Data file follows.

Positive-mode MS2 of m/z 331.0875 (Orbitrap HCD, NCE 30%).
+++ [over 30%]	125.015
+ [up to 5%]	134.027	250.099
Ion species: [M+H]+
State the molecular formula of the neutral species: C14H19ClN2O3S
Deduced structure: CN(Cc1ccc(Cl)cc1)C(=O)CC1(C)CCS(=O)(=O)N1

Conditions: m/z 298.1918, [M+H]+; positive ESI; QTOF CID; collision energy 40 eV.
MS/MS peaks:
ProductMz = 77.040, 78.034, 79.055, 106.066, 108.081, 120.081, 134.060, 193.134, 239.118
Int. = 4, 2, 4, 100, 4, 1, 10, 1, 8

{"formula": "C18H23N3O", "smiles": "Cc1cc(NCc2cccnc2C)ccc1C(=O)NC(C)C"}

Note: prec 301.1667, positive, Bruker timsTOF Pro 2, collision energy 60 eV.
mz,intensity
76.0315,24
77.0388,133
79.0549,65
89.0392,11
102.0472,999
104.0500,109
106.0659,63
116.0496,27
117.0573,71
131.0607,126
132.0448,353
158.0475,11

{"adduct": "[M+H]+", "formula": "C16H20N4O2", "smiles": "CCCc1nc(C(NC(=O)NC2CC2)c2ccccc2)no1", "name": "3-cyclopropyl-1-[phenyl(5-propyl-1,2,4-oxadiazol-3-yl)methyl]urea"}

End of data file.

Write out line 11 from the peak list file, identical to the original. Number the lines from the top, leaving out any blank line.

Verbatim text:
{"formula": "C18H23N3O", "smiles": "Cc1cc(NCc2cccnc2C)ccc1C(=O)NC(C)C"}